Computer screen replaces chalkboard at school

SECOND-GRADER MEAKLO MONTOYA USES a wireless pen-like device on a computerized presentation system called a Promethean board. Every classroom at Chipeta Elementary School has one. Two staff members of School District 51 would like the technology to become standard in schools.



Meaklo Montoya used technology that would probably stump his parents as he led his second-grade class in the reading of the morning message.

Classroom mainstays such as the chalkboard are all but dinosaurs at Chipeta Elementary School, where 21st century tools such as Promethean boards and document cameras are paving the way for what District 51 hopes will be new technology districtwide.

“It’s night and day,” said Montoya’s teacher, Amy Neil, of the effect the technology has had on her students. “It has re-energized me, and the kids get so engaged with it. It’s fun. It makes it fun.”

Neil said she has taught for 10 years and never had access to the Promethean board her students gather around every morning.

The board is “one step above a Smart board,” Chipeta Principal Pat Buckley said.

Smart boards and Promethean boards are named for the companies that sell technology products to school districts.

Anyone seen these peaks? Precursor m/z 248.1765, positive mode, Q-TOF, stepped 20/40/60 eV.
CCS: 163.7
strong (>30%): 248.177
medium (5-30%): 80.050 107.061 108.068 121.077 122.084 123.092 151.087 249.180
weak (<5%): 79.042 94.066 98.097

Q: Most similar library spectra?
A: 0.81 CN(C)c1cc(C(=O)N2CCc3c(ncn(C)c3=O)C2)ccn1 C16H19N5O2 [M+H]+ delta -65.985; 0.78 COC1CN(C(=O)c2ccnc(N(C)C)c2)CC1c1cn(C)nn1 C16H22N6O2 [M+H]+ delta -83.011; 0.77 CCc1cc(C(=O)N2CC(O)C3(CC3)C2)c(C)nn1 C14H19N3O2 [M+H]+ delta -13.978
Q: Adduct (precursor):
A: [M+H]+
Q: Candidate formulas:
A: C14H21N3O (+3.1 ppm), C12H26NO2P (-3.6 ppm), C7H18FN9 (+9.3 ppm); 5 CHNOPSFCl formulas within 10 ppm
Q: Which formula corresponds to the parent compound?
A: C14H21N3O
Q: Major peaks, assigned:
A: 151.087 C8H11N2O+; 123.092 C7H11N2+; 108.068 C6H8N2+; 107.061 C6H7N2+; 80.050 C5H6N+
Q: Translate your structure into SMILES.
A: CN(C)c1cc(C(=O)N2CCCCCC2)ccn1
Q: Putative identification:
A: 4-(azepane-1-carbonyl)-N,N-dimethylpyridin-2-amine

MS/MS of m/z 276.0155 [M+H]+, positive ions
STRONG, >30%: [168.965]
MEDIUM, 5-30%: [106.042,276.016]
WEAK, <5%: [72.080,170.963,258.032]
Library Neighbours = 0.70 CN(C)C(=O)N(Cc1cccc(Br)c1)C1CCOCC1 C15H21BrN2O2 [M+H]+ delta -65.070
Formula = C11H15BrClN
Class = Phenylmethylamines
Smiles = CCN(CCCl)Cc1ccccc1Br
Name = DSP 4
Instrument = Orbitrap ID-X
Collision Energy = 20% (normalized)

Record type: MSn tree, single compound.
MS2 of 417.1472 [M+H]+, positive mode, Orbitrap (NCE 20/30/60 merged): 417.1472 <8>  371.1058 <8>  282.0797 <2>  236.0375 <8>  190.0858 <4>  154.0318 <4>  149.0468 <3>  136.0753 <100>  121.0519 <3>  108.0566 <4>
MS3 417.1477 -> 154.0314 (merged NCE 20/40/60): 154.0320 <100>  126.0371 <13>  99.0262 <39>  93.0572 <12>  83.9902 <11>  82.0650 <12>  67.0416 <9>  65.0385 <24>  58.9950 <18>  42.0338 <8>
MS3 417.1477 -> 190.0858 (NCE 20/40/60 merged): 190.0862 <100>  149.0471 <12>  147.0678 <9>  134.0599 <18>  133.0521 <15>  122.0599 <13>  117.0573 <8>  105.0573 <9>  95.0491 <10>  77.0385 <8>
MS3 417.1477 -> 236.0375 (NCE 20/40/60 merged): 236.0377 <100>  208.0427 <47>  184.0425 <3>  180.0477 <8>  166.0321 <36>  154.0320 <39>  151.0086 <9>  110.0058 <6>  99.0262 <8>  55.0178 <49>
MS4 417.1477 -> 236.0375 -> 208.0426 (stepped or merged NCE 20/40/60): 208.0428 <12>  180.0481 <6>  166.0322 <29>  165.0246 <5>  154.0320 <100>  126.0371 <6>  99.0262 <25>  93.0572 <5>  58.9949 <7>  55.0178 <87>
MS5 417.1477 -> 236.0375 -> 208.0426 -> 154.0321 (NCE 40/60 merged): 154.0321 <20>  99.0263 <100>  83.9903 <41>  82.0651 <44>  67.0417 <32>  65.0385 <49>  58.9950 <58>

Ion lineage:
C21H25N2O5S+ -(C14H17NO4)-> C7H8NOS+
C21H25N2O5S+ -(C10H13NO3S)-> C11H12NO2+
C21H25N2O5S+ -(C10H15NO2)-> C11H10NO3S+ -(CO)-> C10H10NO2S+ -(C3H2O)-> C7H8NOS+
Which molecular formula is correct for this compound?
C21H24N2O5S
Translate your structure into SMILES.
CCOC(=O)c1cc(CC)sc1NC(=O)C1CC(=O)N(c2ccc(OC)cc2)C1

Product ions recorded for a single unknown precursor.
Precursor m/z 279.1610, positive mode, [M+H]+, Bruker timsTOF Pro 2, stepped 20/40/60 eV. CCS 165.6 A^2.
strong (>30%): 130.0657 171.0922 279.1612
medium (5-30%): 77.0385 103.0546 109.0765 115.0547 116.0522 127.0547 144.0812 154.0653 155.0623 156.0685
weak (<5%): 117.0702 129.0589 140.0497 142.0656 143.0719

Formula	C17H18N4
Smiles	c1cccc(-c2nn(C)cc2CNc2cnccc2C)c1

Whereas a Smart board is touch-sensitive, and thus prone to dirty hands and messed-up work if someone brushes against it, a Promethean board is controlled by a wireless pen, Buckley said.

“It’s basically a giant computer screen,” Buckley said.

Every classroom at Chipeta has a Promethean board, a sound system linked to a hands-free microphone around the teacher’s neck that projects clearly to all points in the classroom, and a document camera that can scan any image put in front of it and project it to the board as an interactive item.

Gary Conklin, who teaches in Chipeta’s computer lab, said he can take control of all the computers in the lab from one station to demonstrate concepts to the students. He also has a database of students’ work that allows him to assess them when they visit the lab.

“It’s real-time assessment of where that student is at,” Conklin said.

Odus Harwood, executive director of technology for the district, and Devonee Grams, technology integration specialist, told the board of education in October that these types of technology are what should become the standard for technology in all schools.

Technology use is “event-based” in most schools, Grams said, and not integrated with curriculum.

“We think this is the direction we should be moving,” Harwood said. “We not pushing technology for technology’s sake.”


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